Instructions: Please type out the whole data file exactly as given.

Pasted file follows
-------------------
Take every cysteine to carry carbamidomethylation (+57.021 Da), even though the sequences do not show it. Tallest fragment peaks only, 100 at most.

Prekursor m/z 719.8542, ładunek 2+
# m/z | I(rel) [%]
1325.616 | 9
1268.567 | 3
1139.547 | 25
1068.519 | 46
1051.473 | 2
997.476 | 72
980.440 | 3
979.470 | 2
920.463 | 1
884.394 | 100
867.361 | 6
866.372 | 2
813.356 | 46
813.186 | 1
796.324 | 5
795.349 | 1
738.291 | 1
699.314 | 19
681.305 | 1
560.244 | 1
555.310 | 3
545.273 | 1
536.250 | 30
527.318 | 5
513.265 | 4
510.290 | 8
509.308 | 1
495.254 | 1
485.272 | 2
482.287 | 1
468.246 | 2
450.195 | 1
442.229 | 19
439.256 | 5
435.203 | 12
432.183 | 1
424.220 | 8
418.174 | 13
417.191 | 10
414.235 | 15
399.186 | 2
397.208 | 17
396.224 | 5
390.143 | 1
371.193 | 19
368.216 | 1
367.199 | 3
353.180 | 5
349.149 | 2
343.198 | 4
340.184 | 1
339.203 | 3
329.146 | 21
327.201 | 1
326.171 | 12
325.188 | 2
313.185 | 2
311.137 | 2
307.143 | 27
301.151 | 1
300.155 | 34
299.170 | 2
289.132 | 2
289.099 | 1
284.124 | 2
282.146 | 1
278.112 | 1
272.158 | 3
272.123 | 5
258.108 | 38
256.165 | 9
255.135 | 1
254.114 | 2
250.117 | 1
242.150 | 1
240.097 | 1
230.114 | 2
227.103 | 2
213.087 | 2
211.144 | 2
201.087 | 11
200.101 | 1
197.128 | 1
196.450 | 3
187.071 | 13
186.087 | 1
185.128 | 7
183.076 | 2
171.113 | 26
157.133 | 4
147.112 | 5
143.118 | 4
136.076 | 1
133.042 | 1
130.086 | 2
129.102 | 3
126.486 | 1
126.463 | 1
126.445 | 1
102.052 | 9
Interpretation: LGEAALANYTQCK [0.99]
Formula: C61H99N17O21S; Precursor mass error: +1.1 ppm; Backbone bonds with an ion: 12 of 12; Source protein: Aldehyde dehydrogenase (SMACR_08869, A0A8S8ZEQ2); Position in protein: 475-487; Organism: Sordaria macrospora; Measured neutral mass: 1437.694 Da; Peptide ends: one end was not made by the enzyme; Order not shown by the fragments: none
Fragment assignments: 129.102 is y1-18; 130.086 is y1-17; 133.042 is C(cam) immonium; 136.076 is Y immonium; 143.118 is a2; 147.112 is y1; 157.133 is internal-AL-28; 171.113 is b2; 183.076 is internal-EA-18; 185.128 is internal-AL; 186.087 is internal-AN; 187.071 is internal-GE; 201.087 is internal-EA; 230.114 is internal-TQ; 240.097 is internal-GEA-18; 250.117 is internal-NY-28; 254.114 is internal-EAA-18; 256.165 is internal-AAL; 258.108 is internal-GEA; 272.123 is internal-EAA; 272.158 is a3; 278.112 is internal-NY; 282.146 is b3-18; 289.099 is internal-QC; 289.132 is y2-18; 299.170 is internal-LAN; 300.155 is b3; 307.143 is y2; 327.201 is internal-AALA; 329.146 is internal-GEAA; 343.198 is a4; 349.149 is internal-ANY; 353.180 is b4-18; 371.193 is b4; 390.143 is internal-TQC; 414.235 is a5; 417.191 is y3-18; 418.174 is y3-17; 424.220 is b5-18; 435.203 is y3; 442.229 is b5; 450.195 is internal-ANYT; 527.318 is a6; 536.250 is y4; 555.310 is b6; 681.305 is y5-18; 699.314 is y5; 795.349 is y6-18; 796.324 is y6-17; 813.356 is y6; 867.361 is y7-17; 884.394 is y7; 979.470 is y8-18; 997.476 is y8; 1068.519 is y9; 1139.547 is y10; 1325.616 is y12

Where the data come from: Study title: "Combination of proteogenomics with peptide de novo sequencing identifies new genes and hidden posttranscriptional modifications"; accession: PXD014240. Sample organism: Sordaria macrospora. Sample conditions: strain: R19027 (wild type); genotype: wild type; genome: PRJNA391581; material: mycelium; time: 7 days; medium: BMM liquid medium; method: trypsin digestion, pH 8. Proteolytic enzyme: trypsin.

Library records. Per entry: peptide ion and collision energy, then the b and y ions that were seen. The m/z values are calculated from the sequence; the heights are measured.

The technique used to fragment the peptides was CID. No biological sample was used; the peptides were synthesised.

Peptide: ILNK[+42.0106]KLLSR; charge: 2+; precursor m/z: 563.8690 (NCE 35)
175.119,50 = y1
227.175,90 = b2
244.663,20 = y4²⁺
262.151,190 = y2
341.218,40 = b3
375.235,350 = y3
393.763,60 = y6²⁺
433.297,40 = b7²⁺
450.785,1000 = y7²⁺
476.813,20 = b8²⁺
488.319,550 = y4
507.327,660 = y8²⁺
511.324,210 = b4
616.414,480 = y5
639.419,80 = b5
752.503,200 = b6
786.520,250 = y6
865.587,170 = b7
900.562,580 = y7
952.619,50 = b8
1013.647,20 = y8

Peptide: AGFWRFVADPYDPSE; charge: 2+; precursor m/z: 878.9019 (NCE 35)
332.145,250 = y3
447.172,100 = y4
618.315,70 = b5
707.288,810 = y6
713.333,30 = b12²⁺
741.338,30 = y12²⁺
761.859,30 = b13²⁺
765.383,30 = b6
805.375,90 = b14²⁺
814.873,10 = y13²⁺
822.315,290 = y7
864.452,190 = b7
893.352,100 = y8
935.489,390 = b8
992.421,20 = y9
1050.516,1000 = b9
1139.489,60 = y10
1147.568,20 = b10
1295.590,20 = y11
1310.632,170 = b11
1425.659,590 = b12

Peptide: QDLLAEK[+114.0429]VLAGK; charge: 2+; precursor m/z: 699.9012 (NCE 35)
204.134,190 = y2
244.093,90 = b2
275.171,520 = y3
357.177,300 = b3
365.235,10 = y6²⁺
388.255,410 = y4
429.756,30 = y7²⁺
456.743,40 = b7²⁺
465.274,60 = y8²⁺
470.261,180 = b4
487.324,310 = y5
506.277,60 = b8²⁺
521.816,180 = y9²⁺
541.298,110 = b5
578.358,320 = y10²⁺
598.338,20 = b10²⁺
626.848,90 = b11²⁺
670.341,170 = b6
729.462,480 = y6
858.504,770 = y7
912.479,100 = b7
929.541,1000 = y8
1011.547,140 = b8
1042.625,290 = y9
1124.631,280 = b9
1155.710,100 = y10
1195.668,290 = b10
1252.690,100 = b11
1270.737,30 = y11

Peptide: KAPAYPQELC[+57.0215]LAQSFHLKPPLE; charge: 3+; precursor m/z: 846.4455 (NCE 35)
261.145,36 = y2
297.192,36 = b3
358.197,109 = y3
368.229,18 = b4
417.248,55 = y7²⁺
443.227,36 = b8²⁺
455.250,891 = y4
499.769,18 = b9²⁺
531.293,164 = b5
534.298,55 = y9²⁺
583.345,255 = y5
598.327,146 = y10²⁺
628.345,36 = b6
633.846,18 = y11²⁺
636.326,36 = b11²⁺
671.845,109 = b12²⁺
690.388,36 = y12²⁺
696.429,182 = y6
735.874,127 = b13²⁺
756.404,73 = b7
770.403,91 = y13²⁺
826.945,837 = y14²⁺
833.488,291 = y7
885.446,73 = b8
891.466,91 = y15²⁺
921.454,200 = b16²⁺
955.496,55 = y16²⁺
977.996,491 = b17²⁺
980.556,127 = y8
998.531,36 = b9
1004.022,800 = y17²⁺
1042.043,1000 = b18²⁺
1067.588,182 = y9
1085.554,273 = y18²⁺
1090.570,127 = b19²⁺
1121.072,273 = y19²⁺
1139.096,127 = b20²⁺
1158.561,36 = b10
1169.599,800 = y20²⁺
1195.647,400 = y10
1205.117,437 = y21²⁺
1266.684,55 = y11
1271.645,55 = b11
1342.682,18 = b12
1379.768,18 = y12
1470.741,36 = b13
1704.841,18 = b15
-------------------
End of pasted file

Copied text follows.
Take every cysteine to carry carbamidomethylation (+57.021 Da), even though the sequences do not show it. Tallest fragment peaks only, 100 at most.

Prekursor m/z 719.8542, ładunek 2+
# m/z | I(rel) [%]
1325.616 | 9
1268.567 | 3
1139.547 | 25
1068.519 | 46
1051.473 | 2
997.476 | 72
980.440 | 3
979.470 | 2
920.463 | 1
884.394 | 100
867.361 | 6
866.372 | 2
813.356 | 46
813.186 | 1
796.324 | 5
795.349 | 1
738.291 | 1
699.314 | 19
681.305 | 1
560.244 | 1
555.310 | 3
545.273 | 1
536.250 | 30
527.318 | 5
513.265 | 4
510.290 | 8
509.308 | 1
495.254 | 1
485.272 | 2
482.287 | 1
468.246 | 2
450.195 | 1
442.229 | 19
439.256 | 5
435.203 | 12
432.183 | 1
424.220 | 8
418.174 | 13
417.191 | 10
414.235 | 15
399.186 | 2
397.208 | 17
396.224 | 5
390.143 | 1
371.193 | 19
368.216 | 1
367.199 | 3
353.180 | 5
349.149 | 2
343.198 | 4
340.184 | 1
339.203 | 3
329.146 | 21
327.201 | 1
326.171 | 12
325.188 | 2
313.185 | 2
311.137 | 2
307.143 | 27
301.151 | 1
300.155 | 34
299.170 | 2
289.132 | 2
289.099 | 1
284.124 | 2
282.146 | 1
278.112 | 1
272.158 | 3
272.123 | 5
258.108 | 38
256.165 | 9
255.135 | 1
254.114 | 2
250.117 | 1
242.150 | 1
240.097 | 1
230.114 | 2
227.103 | 2
213.087 | 2
211.144 | 2
201.087 | 11
200.101 | 1
197.128 | 1
196.450 | 3
187.071 | 13
186.087 | 1
185.128 | 7
183.076 | 2
171.113 | 26
157.133 | 4
147.112 | 5
143.118 | 4
136.076 | 1
133.042 | 1
130.086 | 2
129.102 | 3
126.486 | 1
126.463 | 1
126.445 | 1
102.052 | 9
Interpretation: LGEAALANYTQCK [0.99]
Formula: C61H99N17O21S; Precursor mass error: +1.1 ppm; Backbone bonds with an ion: 12 of 12; Source protein: Aldehyde dehydrogenase (SMACR_08869, A0A8S8ZEQ2); Position in protein: 475-487; Organism: Sordaria macrospora; Measured neutral mass: 1437.694 Da; Peptide ends: one end was not made by the enzyme; Order not shown by the fragments: none
Fragment assignments: 129.102 is y1-18; 130.086 is y1-17; 133.042 is C(cam) immonium; 136.076 is Y immonium; 143.118 is a2; 147.112 is y1; 157.133 is internal-AL-28; 171.113 is b2; 183.076 is internal-EA-18; 185.128 is internal-AL; 186.087 is internal-AN; 187.071 is internal-GE; 201.087 is internal-EA; 230.114 is internal-TQ; 240.097 is internal-GEA-18; 250.117 is internal-NY-28; 254.114 is internal-EAA-18; 256.165 is internal-AAL; 258.108 is internal-GEA; 272.123 is internal-EAA; 272.158 is a3; 278.112 is internal-NY; 282.146 is b3-18; 289.099 is internal-QC; 289.132 is y2-18; 299.170 is internal-LAN; 300.155 is b3; 307.143 is y2; 327.201 is internal-AALA; 329.146 is internal-GEAA; 343.198 is a4; 349.149 is internal-ANY; 353.180 is b4-18; 371.193 is b4; 390.143 is internal-TQC; 414.235 is a5; 417.191 is y3-18; 418.174 is y3-17; 424.220 is b5-18; 435.203 is y3; 442.229 is b5; 450.195 is internal-ANYT; 527.318 is a6; 536.250 is y4; 555.310 is b6; 681.305 is y5-18; 699.314 is y5; 795.349 is y6-18; 796.324 is y6-17; 813.356 is y6; 867.361 is y7-17; 884.394 is y7; 979.470 is y8-18; 997.476 is y8; 1068.519 is y9; 1139.547 is y10; 1325.616 is y12

Where the data come from: Study title: "Combination of proteogenomics with peptide de novo sequencing identifies new genes and hidden posttranscriptional modifications"; accession: PXD014240. Sample organism: Sordaria macrospora. Sample conditions: strain: R19027 (wild type); genotype: wild type; genome: PRJNA391581; material: mycelium; time: 7 days; medium: BMM liquid medium; method: trypsin digestion, pH 8. Proteolytic enzyme: trypsin.

Library records. Per entry: peptide ion and collision energy, then the b and y ions that were seen. The m/z values are calculated from the sequence; the heights are measured.

The technique used to fragment the peptides was CID. No biological sample was used; the peptides were synthesised.

Peptide: ILNK[+42.0106]KLLSR; charge: 2+; precursor m/z: 563.8690 (NCE 35)
175.119,50 = y1
227.175,90 = b2
244.663,20 = y4²⁺
262.151,190 = y2
341.218,40 = b3
375.235,350 = y3
393.763,60 = y6²⁺
433.297,40 = b7²⁺
450.785,1000 = y7²⁺
476.813,20 = b8²⁺
488.319,550 = y4
507.327,660 = y8²⁺
511.324,210 = b4
616.414,480 = y5
639.419,80 = b5
752.503,200 = b6
786.520,250 = y6
865.587,170 = b7
900.562,580 = y7
952.619,50 = b8
1013.647,20 = y8

Peptide: AGFWRFVADPYDPSE; charge: 2+; precursor m/z: 878.9019 (NCE 35)
332.145,250 = y3
447.172,100 = y4
618.315,70 = b5
707.288,810 = y6
713.333,30 = b12²⁺
741.338,30 = y12²⁺
761.859,30 = b13²⁺
765.383,30 = b6
805.375,90 = b14²⁺
814.873,10 = y13²⁺
822.315,290 = y7
864.452,190 = b7
893.352,100 = y8
935.489,390 = b8
992.421,20 = y9
1050.516,1000 = b9
1139.489,60 = y10
1147.568,20 = b10
1295.590,20 = y11
1310.632,170 = b11
1425.659,590 = b12

Peptide: QDLLAEK[+114.0429]VLAGK; charge: 2+; precursor m/z: 699.9012 (NCE 35)
204.134,190 = y2
244.093,90 = b2
275.171,520 = y3
357.177,300 = b3
365.235,10 = y6²⁺
388.255,410 = y4
429.756,30 = y7²⁺
456.743,40 = b7²⁺
465.274,60 = y8²⁺
470.261,180 = b4
487.324,310 = y5
506.277,60 = b8²⁺
521.816,180 = y9²⁺
541.298,110 = b5
578.358,320 = y10²⁺
598.338,20 = b10²⁺
626.848,90 = b11²⁺
670.341,170 = b6
729.462,480 = y6
858.504,770 = y7
912.479,100 = b7
929.541,1000 = y8
1011.547,140 = b8
1042.625,290 = y9
1124.631,280 = b9
1155.710,100 = y10
1195.668,290 = b10
1252.690,100 = b11
1270.737,30 = y11

Peptide: KAPAYPQELC[+57.0215]LAQSFHLKPPLE; charge: 3+; precursor m/z: 846.4455 (NCE 35)
261.145,36 = y2
297.192,36 = b3
358.197,109 = y3
368.229,18 = b4
417.248,55 = y7²⁺
443.227,36 = b8²⁺
455.250,891 = y4
499.769,18 = b9²⁺
531.293,164 = b5
534.298,55 = y9²⁺
583.345,255 = y5
598.327,146 = y10²⁺
628.345,36 = b6
633.846,18 = y11²⁺
636.326,36 = b11²⁺
671.845,109 = b12²⁺
690.388,36 = y12²⁺
696.429,182 = y6
735.874,127 = b13²⁺
756.404,73 = b7
770.403,91 = y13²⁺
826.945,837 = y14²⁺
833.488,291 = y7
885.446,73 = b8
891.466,91 = y15²⁺
921.454,200 = b16²⁺
955.496,55 = y16²⁺
977.996,491 = b17²⁺
980.556,127 = y8
998.531,36 = b9
1004.022,800 = y17²⁺
1042.043,1000 = b18²⁺
1067.588,182 = y9
1085.554,273 = y18²⁺
1090.570,127 = b19²⁺
1121.072,273 = y19²⁺
1139.096,127 = b20²⁺
1158.561,36 = b10
1169.599,800 = y20²⁺
1195.647,400 = y10
1205.117,437 = y21²⁺
1266.684,55 = y11
1271.645,55 = b11
1342.682,18 = b12
1379.768,18 = y12
1470.741,36 = b13
1704.841,18 = b15